Use a tripod?
__________________
ambientlightcollection.com
  Reply With Quote

Old 04-19-2019   #13
Dogman
Registered User
 
Dogman is offline
Join Date: Oct 2007
Posts: 1,426
Tripod adds another disadvantage.

You can go on into infinity on the merits of one format over another. It always comes down to what you prefer or what you need or what you have available.
  Reply With Quote

Old 04-19-2019   #14
Doug
Moderator
 
Doug's Avatar
 
Doug is online now
Join Date: Sep 2003
Location: Pacific NW, USA
Posts: 12,933
An interesting and IMO useful comment in the first part of the article...
For those with the same area, “sensors have the opportunity to capture the same amount of light per-whole-image, regardless of how many pixels they have.”
__________________
Doug’s Gallery
RFF on Facebook
  Reply With Quote

Old 04-19-2019   #15
Toreno
Registered User
 
Toreno's Avatar
 
Toreno is offline
Join Date: Mar 2019
Posts: 577
It doesn’t matter what sensor (digital, film)/ camera you shoot with, but it's how to use a camera to capture the light. IMO.
  Reply With Quote

Old 04-20-2019   #16
willie_901
Registered User
 
willie_901's Avatar
 
willie_901 is offline
Join Date: Dec 2005
Posts: 5,293
Sensor surface area counts. Nothing beats more recording more total signal. With regard to signal, lens surface area counts just as much. So bigger is better when recording as much information as possible is a priority. While this is true, it is incomplete.

Photography's Not Just About Maximizing The Signal

Making photographs involves much more than simply recording the highest amount of light possible.
  • Some people prefer the convenience of zoom lenses. These have less surface area than fast prime lenses.
  • Some people prefer the convenience if using smaller and lighter systems and these typically offer smaller surface areas.
  • Some people prefer the aesthetics of prime lenses with smaller surface areas.
  • Some activities require using apertures that negate the advantage of lens high surface areas
  • People who enjoy lenses they already own want to continue using those lenses
  • Camera and lens costs typically increase as sensor and lens areas increase.
This list is unfinished which just shows how many variables come into play when choosing cameras and lenses. This implies using multiple systems is not always driven by GAS.

Sensor Area Alone Means Nothing

Roger Cicala wrote a blog post "Why Sensor Size Matters". He points out pixel size (pixel pitch) is an important consideration as well. Here's a summary and his conclusions about the relationship between pixel pitch and sensor area.
  • "Noise and high ISO performance: Smaller pixels are worse. Sensor size doesn’t matter.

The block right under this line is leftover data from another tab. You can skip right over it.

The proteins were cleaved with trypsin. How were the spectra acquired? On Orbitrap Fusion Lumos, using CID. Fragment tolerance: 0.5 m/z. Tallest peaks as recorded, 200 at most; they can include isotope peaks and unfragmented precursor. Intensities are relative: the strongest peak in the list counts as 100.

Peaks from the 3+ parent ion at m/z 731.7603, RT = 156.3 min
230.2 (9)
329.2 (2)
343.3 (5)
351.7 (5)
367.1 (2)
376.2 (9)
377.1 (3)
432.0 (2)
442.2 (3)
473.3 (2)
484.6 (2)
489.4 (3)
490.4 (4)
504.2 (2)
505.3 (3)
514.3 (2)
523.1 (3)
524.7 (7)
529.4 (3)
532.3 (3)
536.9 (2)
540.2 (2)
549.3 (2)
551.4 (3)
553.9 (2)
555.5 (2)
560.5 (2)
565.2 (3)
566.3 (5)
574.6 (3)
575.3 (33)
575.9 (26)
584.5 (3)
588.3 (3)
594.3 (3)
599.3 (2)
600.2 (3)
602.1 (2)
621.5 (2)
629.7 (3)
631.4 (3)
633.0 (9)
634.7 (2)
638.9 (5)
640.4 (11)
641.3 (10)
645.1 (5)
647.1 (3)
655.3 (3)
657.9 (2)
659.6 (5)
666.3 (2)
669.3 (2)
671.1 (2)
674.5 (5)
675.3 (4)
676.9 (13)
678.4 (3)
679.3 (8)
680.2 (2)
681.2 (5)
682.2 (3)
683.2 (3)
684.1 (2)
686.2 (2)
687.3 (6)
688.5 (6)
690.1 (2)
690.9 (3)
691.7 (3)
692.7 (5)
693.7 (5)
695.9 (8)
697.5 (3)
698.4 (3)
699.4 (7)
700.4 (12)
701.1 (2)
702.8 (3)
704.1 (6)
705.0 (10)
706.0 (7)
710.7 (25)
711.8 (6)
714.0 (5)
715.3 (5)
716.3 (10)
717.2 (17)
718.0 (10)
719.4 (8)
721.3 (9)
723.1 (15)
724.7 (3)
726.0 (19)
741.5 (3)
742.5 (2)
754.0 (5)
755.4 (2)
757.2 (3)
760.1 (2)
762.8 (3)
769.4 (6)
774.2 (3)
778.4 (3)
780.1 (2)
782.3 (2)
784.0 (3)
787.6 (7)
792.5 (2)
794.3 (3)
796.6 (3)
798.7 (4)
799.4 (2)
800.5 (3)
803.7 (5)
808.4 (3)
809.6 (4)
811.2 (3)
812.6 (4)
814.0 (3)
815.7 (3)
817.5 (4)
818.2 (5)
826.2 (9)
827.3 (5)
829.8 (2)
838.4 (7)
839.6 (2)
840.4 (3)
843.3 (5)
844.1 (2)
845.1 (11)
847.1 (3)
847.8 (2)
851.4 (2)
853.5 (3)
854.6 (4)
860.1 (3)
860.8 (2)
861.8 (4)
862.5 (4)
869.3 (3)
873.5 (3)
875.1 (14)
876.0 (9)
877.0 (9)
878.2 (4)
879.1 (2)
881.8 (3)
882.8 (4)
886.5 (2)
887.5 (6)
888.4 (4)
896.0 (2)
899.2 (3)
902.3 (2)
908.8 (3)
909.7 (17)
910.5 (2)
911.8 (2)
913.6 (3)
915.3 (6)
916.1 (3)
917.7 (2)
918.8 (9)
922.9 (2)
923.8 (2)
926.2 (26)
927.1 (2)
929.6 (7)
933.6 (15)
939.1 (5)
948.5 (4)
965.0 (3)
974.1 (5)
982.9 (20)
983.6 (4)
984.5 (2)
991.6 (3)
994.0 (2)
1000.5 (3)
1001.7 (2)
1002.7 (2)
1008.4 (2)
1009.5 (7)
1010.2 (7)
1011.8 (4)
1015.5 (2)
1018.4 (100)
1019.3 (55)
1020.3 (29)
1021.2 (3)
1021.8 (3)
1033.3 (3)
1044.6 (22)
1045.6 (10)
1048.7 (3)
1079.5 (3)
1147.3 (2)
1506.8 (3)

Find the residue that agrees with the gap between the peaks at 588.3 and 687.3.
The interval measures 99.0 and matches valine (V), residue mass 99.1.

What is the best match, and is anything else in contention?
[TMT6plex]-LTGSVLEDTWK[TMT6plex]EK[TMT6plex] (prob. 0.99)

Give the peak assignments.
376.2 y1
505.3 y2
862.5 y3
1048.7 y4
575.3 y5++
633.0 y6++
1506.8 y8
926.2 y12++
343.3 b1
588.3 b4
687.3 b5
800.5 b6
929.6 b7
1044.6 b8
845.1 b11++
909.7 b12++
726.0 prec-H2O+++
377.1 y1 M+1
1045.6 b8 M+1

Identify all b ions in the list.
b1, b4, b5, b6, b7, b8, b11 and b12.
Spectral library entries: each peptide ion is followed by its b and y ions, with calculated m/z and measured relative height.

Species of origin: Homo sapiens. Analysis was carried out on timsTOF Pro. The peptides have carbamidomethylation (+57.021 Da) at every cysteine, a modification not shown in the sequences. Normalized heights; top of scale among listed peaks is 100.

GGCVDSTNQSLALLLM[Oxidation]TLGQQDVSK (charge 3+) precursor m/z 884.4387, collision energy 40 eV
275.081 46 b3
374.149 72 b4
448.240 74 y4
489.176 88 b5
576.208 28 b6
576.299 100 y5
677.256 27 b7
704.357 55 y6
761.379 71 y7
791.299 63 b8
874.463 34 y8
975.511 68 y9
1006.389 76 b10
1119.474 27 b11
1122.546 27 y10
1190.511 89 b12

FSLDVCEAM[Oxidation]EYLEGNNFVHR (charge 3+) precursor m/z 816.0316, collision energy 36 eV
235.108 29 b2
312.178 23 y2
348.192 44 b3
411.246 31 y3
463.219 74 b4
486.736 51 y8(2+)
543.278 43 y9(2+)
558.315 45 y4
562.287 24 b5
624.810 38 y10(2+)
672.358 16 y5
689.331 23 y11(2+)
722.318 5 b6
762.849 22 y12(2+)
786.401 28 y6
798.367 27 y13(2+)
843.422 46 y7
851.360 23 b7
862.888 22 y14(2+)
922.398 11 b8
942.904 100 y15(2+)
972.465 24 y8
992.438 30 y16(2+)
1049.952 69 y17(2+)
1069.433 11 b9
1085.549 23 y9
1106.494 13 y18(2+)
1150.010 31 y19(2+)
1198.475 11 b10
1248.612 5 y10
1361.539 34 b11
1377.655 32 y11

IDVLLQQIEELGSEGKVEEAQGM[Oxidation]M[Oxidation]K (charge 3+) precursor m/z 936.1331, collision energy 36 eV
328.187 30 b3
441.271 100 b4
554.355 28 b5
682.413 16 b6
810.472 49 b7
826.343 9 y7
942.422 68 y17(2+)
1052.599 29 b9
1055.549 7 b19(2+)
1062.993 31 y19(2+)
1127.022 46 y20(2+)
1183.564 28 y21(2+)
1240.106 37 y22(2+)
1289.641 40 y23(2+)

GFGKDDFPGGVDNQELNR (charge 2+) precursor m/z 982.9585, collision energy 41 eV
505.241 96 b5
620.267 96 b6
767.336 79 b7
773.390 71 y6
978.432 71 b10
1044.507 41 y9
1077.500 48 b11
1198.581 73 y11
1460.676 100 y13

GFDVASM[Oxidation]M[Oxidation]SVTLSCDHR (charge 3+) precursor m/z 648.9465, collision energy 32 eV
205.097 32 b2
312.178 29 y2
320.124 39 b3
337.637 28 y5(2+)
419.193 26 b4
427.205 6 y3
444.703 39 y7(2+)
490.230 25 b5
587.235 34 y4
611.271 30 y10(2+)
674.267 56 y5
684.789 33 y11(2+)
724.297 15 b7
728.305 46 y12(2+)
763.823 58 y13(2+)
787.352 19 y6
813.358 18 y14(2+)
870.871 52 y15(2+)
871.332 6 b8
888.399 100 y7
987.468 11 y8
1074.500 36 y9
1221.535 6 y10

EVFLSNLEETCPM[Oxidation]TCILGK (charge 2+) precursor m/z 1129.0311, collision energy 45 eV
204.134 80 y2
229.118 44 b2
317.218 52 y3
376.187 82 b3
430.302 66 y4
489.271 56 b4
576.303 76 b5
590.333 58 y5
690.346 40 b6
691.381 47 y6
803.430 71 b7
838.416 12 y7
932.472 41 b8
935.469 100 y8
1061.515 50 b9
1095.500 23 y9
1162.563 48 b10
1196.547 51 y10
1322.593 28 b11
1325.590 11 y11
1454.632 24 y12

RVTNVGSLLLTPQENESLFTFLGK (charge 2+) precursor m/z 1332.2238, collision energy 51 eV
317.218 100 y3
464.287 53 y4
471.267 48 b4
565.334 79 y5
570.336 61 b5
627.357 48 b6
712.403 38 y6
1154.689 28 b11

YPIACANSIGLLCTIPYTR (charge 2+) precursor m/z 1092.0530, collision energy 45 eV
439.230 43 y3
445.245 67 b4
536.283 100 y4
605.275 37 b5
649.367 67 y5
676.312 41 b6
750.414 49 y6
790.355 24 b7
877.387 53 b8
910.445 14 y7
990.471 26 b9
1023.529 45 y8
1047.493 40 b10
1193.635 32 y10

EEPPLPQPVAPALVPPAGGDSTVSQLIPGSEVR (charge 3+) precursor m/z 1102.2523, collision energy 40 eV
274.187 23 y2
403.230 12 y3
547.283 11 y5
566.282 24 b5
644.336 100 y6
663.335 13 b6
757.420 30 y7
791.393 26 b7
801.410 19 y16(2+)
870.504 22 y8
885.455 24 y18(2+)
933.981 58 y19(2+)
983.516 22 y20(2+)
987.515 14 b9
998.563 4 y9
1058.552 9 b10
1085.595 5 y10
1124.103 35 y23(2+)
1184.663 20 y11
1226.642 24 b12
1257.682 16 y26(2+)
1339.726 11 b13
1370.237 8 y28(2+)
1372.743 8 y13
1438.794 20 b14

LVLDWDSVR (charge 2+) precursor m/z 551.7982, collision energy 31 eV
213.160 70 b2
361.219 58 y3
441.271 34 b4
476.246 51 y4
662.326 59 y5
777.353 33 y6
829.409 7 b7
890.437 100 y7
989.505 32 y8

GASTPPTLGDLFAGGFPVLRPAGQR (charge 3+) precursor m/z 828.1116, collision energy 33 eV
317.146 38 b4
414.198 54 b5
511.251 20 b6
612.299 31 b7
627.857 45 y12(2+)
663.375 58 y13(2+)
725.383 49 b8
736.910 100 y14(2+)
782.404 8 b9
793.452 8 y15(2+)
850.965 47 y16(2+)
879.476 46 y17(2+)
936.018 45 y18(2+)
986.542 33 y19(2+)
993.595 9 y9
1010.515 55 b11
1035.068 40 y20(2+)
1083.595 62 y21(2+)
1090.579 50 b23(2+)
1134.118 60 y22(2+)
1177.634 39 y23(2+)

• Dynamic Range: Very small pixels (point and shoot size) suffer at higher ISO, sensor size doesn’t matter.
  • Depth of field: Is larger for smaller size sensors for an image framed the same way as on a larger sensor. Pixel size doesn’t matter.
  • Diffraction effects: Occur at wider apertures for both smaller sensors and for smaller pixels."
"Smaller sensors do offer some advantages, though, and for many types of photography their downside isn’t very important."

In general, newer cameras use more efficient sensor technologies. Increases in quantum efficiency and dual-conversion gain photodiode are just two examples of how newer cameras with smaller sensors can outperform older cameras with larger sensors.

If your options are not bound by lenses you already own and enjoy – if and you ego can take it, choose a sensor area that is compatible with all the aspects of your photography.

When affordable, use different systems for different purposes. Don't assume owing systems with different attributes simply represents a lack of self-control.
__________________
Basically, I mean, ah—well, let’s say that for me anyway when a photograph is interesting, it’s interesting because of the kind of photographic problem it states—which has to do with the . . . contest between content and form.
Garry Winogrand
williamchuttonjr.com
  Reply With Quote
Reply


Thread Tools Search this Thread
Search this Thread:

Advanced Search
Display Modes

Posting Rules
You may not post new threads
You may not post replies
You may not post attachments
You may not edit your posts

vB code is On
Smilies are On
[IMG] code is On
HTML code is Off



All times are GMT -8. The time now is 16:35.


vBulletin skin developed by: eXtremepixels
Powered by vBulletin® Version 3.6.8
Copyright ©2000 - 2019, Jelsoft Enterprises Ltd.

All content on this site is Copyright Protected and owned by its respective owner. You may link to content on this site but you may not reproduce any of it in whole or part without written consent from its owner.